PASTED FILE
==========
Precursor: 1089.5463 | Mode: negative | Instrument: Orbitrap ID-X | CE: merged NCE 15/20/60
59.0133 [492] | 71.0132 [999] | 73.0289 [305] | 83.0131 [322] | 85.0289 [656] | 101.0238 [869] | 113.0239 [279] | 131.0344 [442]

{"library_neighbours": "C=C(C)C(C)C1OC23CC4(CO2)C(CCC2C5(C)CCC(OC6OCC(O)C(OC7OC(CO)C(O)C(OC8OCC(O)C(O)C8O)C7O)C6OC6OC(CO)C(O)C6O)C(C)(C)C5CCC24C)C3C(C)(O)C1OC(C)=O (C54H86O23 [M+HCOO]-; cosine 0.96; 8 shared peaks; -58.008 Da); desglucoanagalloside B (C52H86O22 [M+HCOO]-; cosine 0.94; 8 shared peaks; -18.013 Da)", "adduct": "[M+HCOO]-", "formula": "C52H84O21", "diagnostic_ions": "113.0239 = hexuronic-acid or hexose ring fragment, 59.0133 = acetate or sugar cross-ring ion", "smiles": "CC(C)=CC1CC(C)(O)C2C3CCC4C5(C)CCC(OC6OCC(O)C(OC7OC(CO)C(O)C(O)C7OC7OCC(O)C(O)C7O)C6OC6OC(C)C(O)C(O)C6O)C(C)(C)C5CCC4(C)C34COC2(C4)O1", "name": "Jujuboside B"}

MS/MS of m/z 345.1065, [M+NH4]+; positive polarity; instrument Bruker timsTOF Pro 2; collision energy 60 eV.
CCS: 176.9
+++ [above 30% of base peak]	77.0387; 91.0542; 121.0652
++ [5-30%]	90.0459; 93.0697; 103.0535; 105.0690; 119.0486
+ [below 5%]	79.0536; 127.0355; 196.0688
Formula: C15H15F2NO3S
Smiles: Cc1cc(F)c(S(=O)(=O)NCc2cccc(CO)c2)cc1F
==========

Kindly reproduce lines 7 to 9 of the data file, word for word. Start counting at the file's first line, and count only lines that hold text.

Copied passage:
++ [5-30%]	90.0459; 93.0697; 103.0535; 105.0690; 119.0486
+ [below 5%]	79.0536; 127.0355; 196.0688
Formula: C15H15F2NO3S